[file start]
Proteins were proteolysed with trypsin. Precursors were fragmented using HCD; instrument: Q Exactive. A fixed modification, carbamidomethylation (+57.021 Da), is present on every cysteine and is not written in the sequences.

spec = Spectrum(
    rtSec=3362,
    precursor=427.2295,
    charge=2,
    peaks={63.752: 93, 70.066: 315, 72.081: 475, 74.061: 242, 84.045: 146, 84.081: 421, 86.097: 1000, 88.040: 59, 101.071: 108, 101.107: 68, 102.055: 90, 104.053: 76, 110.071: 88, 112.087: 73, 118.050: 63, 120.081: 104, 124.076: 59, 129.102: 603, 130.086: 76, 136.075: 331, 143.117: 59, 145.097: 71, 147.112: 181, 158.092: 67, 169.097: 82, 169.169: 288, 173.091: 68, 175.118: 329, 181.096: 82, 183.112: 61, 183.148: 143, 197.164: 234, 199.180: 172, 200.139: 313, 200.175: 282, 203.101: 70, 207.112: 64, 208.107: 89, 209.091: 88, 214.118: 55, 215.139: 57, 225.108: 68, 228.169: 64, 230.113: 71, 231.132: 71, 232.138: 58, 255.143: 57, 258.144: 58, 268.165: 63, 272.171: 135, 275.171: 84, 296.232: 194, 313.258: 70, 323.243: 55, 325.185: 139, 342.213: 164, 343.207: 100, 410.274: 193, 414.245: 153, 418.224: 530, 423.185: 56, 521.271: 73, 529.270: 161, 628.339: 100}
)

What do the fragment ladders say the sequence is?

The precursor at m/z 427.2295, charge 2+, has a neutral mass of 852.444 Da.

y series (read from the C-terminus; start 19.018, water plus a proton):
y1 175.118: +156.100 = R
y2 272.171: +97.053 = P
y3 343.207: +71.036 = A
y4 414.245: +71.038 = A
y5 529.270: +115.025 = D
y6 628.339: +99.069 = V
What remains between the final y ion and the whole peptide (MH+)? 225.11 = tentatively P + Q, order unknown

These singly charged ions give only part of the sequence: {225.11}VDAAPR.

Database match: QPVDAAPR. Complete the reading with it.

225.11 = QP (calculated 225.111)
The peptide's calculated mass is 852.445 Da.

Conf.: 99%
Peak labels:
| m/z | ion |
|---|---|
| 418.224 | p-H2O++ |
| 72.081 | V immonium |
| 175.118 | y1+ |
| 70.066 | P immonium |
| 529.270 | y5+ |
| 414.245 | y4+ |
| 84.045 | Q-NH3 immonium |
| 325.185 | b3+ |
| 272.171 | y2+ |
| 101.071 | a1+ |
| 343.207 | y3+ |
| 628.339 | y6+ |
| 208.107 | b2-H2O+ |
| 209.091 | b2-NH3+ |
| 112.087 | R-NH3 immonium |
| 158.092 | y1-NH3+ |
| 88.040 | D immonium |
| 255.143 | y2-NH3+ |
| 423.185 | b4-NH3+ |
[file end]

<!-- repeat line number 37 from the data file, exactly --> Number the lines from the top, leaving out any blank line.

| 628.339 | y6+ |